Clinicians’ Self-Disclosure of Mental Illness and Burnout Can Be the Key to Hope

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On Sunday, May 6 at 8 a.m. at the 2018 Annual Meeting for the American Psychiatric Association (APA) in New York City, I sat next to colleagues from NYU and gave a talk about my upcoming podcast. The show, called “Self-Disclosure,” is still in production, and was created with a serious purpose: to serve as a public health intervention to provide stories of hope for people (especially physicians) struggling with mental illness and thoughts of suicide.

Several colleagues from NYU and I had talked about creating such content for the radio. But what I didn’t know at the time was that one of our psychiatrist colleagues-in-training would be found dead after ending her life for reasons that, like all suicides, are deeply personal and unknowable. Her suicide occurred only one week after a medical student’s life ended by suicide at the same institution. These severe losses have occurred after so many physician and trainee suicides in New York City that I have lost count.

Later that same week, I gave a talk with Julie Chilton, MD, Nate Sharon, MD, and Lara Cox, MS, MD, on the topic of using self-disclosure to facilitate physician wellness events. All of the presenters related their stories of speaking publicly about having a mental illness as a way to create a safer environment for psychiatrists to speak about their own mental health struggles and triumphs.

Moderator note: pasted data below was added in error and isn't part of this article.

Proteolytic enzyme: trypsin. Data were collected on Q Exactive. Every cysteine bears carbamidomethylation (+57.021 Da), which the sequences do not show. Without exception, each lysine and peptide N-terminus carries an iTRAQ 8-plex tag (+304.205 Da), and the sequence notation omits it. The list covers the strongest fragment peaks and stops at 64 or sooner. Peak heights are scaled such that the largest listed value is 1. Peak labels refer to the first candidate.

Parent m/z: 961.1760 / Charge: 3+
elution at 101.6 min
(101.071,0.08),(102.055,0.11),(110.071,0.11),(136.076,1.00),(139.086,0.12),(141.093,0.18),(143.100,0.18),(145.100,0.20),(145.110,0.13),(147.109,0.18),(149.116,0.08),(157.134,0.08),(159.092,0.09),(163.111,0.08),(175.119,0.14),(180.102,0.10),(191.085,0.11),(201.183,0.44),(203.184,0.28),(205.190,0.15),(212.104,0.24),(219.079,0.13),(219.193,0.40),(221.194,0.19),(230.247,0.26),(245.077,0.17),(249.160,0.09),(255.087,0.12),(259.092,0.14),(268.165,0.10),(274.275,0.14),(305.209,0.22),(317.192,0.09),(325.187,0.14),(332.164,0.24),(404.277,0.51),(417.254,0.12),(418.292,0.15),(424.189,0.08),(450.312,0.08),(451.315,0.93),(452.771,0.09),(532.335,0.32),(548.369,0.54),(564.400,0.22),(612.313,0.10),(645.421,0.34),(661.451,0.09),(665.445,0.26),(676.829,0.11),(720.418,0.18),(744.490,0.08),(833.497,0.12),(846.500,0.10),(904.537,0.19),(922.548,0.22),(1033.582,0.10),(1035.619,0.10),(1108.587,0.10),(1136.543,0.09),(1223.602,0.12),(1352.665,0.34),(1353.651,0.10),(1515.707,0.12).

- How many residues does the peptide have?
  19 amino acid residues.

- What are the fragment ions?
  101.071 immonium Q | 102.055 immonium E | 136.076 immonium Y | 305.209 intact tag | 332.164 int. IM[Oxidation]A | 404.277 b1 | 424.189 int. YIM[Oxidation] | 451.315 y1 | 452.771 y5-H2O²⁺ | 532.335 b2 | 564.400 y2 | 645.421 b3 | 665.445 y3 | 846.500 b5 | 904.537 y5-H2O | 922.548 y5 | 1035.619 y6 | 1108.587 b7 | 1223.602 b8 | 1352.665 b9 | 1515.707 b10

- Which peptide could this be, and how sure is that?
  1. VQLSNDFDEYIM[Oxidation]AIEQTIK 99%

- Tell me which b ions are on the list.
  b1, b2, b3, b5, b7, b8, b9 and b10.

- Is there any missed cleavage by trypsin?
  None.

“This is the first time I’ve felt safe talking about these issues,” said one of the audience members at the end of the session. “It’s not just burnout — it’s depression and other mental illnesses we needed to talk about.”

Clearly, the toll that training and practice takes on psychiatrists is tremendous, and the current approaches we have had towards promoting physician wellness have not done much to slow the tide of physician suicide, morbidity, mortality, and early exit from clinical practice. It was gratifying to see APA include presentations such as ours in the program. These inclusions in the scientific program underscore an understanding of the seriousness of the risks to both physicians and the patients we serve. The death of a psychiatrist is an earthquake in the lives of not just their families, coworkers, and loved ones, but also in the lives of the countless patients who come to us to find hope. As a presenter at the meeting, I was proud to be able to contribute to a small way to the conversation about keeping ourselves and each other well, while saddened by how timely that message was.

Our message was simple: the solution starts with us, and it starts with dismantling stigma with our own stories of hope and recovery shared with our colleagues.

Dr. Owen Muir is a child and adult psychiatrist practicing in Brooklyn, NY. He is the medical director at www.brooklynminds.com and an attending child and adolescent psychiatrist on staff at Rockland Children’s Psychiatric Hospital. He is also the owner of Self-Disclosure Productions, LLC, a podcast production company.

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